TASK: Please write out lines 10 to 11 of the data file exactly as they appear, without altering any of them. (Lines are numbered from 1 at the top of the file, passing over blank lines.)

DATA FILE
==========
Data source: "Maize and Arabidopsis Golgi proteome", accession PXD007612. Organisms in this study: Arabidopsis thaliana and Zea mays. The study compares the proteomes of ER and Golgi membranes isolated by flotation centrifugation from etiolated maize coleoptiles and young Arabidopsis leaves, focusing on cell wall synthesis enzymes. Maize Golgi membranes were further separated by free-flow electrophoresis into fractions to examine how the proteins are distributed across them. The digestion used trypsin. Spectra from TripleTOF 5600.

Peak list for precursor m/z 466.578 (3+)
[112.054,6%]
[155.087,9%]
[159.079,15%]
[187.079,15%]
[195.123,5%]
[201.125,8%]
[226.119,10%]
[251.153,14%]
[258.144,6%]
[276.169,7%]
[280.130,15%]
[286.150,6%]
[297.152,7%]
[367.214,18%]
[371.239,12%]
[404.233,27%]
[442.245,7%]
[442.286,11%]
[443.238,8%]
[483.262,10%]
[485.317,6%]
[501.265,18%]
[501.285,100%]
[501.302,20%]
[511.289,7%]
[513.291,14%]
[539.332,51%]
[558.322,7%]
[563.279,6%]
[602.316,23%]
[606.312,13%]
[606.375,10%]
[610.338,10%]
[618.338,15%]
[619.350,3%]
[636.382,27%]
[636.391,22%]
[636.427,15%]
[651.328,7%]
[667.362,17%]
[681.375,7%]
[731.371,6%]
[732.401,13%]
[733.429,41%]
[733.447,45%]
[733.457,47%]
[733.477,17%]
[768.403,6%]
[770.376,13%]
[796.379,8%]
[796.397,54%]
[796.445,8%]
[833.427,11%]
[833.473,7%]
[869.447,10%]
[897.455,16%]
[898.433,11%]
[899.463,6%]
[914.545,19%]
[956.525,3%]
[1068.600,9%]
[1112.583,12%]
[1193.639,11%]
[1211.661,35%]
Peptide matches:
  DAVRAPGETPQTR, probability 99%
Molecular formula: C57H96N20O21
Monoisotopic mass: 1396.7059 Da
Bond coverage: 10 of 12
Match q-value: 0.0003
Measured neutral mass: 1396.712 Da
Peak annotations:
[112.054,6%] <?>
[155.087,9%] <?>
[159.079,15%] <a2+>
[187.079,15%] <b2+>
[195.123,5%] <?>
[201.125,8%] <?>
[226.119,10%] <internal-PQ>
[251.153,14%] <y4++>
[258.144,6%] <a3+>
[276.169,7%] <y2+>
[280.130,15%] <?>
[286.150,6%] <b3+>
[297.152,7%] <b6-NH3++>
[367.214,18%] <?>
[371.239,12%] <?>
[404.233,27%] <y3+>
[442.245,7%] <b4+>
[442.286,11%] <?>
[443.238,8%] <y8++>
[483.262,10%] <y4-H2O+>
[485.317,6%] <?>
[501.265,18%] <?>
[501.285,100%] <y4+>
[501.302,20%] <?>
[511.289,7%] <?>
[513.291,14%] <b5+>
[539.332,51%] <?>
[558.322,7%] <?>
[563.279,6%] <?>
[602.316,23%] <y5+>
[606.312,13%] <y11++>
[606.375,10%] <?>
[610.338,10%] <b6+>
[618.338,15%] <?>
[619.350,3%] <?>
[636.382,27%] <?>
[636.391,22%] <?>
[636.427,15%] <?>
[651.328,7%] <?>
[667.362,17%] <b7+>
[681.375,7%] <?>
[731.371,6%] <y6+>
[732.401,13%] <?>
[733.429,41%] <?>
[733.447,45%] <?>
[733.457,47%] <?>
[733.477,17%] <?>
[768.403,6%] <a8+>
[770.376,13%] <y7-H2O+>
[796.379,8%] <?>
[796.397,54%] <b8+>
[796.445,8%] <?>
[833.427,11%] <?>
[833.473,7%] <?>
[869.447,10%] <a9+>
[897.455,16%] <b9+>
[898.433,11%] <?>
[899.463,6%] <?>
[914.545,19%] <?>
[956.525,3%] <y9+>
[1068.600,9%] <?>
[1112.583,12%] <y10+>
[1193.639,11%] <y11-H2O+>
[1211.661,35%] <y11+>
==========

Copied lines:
[251.153,14%]
[258.144,6%]